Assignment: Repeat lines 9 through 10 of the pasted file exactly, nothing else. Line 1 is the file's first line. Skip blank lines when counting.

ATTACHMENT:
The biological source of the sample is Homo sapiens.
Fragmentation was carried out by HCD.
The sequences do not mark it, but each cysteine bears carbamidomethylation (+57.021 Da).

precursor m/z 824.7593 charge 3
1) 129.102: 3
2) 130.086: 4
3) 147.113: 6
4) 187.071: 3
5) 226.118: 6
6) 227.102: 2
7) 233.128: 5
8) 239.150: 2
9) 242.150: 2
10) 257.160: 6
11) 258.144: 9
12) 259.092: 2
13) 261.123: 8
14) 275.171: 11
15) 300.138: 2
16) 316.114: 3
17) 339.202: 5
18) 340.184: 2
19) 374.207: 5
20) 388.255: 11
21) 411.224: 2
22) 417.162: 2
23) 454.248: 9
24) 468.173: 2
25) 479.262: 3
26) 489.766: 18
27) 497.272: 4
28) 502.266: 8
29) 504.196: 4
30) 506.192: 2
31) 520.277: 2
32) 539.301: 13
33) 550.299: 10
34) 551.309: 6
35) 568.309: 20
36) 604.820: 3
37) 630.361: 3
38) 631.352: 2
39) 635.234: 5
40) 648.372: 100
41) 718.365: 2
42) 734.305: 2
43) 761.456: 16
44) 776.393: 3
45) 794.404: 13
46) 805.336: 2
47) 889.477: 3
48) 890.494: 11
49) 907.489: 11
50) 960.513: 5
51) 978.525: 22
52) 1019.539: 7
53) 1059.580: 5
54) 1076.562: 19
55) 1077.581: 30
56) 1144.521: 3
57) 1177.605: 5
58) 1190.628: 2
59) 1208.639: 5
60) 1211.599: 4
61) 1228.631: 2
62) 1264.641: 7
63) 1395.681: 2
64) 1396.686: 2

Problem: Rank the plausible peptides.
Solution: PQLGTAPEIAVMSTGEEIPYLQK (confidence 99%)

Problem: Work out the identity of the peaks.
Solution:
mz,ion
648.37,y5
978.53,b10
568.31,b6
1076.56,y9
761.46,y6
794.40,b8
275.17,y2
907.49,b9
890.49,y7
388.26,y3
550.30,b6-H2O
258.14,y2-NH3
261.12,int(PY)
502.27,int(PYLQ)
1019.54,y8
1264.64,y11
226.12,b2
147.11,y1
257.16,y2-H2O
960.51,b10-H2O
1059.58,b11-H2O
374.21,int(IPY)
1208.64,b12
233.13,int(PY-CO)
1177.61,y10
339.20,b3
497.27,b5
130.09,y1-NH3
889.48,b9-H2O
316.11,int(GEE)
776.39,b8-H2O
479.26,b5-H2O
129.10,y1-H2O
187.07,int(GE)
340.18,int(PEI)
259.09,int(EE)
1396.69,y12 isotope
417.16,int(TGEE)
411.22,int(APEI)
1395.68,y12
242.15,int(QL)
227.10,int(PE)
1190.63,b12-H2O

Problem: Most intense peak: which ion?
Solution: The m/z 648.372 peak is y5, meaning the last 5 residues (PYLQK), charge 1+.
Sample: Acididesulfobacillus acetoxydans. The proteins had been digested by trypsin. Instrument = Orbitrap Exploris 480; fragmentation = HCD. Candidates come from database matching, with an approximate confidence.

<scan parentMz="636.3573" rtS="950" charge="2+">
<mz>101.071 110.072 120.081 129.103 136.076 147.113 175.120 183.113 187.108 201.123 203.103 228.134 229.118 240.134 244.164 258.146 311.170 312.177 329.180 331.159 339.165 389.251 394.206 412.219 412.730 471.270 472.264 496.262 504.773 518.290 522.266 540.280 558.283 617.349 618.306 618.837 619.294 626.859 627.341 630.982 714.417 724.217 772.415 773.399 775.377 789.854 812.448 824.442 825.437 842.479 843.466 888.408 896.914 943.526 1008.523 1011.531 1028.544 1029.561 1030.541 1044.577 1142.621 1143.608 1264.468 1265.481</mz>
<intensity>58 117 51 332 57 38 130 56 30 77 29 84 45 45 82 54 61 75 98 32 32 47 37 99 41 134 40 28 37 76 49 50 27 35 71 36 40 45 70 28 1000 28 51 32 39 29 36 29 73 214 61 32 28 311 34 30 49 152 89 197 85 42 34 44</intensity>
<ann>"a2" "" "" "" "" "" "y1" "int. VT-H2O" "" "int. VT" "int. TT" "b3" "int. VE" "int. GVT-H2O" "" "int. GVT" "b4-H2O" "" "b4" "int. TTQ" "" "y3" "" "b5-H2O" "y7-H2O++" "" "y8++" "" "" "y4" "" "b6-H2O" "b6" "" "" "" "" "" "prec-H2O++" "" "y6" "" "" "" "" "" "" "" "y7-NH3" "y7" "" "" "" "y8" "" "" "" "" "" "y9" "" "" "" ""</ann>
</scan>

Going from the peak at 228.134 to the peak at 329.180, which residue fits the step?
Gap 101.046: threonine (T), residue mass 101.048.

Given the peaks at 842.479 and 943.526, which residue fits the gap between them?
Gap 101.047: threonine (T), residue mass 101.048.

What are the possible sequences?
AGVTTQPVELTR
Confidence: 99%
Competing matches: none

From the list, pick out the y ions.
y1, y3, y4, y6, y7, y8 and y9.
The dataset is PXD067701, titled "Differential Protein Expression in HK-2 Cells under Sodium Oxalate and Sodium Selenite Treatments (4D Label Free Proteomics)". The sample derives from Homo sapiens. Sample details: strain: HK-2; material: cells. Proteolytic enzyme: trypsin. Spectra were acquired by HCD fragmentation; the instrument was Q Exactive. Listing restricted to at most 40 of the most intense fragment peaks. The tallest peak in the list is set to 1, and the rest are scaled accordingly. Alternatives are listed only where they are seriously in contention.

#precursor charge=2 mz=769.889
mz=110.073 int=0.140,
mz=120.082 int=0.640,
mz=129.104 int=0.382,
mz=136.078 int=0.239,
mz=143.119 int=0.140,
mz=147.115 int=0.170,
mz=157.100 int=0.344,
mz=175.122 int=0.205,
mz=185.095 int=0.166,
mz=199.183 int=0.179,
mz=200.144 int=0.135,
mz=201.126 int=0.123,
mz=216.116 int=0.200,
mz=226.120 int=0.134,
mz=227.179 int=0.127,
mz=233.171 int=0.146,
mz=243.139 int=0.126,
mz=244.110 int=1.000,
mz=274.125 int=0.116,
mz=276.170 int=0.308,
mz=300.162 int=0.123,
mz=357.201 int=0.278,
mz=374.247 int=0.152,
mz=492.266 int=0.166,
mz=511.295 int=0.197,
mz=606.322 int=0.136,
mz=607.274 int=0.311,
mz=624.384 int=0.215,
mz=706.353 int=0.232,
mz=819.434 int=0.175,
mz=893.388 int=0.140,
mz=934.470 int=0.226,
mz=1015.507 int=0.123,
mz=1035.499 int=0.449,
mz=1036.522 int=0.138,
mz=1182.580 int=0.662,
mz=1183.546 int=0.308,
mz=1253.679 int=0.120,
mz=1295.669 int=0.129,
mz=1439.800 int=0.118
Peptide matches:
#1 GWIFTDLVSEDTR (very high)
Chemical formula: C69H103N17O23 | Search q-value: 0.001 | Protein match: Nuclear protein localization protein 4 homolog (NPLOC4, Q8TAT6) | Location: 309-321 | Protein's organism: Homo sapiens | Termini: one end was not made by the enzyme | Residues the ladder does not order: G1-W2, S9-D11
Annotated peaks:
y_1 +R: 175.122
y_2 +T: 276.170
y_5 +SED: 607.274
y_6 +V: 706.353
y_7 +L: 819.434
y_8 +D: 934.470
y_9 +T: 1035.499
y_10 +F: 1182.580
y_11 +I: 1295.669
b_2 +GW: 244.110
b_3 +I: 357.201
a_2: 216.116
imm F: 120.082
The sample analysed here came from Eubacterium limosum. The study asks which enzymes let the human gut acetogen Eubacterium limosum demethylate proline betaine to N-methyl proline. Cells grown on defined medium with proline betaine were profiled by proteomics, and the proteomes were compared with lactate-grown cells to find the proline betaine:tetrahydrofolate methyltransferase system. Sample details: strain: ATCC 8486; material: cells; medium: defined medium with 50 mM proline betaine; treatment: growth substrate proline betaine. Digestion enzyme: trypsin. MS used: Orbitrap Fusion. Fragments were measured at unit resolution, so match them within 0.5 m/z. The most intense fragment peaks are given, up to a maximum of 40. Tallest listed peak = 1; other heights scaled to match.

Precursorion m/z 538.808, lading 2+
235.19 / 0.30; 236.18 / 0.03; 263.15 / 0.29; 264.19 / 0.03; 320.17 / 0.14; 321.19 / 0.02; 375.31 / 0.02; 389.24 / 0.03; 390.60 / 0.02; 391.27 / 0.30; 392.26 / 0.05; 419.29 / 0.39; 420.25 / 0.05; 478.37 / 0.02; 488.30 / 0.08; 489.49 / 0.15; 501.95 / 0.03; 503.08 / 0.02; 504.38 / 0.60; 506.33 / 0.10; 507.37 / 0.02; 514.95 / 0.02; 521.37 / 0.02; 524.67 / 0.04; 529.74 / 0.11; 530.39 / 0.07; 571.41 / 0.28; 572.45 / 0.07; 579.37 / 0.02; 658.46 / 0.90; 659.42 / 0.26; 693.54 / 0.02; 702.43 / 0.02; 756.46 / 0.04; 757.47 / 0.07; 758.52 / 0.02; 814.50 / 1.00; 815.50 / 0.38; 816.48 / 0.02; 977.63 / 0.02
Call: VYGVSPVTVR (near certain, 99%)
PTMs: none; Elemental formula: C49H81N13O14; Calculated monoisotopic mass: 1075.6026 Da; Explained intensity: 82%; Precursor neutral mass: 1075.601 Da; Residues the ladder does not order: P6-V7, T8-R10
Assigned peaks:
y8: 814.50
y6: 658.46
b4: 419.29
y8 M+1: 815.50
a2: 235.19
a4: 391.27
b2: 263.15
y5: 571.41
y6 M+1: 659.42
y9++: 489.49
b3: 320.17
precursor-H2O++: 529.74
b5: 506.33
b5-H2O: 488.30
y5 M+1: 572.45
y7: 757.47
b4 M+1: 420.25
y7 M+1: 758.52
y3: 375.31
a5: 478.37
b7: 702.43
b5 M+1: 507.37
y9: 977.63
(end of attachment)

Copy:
5) 226.118: 6
6) 227.102: 2